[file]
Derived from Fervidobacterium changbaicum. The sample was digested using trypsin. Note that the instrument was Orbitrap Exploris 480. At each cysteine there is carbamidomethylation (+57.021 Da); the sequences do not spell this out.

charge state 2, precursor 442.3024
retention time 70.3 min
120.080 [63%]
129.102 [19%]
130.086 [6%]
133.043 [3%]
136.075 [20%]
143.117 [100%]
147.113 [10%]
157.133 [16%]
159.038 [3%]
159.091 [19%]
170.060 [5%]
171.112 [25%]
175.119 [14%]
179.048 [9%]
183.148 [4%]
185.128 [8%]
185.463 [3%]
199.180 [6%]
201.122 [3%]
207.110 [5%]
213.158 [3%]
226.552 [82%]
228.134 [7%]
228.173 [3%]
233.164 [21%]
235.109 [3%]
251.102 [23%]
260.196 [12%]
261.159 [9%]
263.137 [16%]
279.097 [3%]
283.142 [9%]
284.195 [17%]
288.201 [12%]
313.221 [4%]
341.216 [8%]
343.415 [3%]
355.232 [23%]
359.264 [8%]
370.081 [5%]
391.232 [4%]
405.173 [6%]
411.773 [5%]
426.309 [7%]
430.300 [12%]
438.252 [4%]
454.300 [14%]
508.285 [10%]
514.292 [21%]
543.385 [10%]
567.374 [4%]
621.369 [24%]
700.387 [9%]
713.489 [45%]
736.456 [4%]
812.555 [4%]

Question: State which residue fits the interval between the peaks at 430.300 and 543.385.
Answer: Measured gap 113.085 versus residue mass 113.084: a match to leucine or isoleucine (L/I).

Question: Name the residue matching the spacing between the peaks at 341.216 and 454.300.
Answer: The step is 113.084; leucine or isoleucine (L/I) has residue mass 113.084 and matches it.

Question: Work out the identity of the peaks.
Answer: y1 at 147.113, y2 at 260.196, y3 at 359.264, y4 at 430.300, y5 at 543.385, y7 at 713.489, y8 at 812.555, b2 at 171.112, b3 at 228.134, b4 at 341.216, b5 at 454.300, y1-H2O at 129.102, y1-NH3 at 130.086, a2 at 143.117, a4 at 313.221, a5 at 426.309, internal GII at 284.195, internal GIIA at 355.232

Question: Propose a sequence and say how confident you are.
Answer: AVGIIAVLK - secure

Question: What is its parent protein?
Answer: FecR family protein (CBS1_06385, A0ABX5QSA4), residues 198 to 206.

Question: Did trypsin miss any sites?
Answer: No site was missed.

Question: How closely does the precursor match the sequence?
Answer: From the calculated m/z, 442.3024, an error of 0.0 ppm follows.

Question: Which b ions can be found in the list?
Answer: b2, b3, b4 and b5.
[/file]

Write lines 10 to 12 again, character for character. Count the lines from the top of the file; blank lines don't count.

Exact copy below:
147.113 [10%]
157.133 [16%]
159.038 [3%]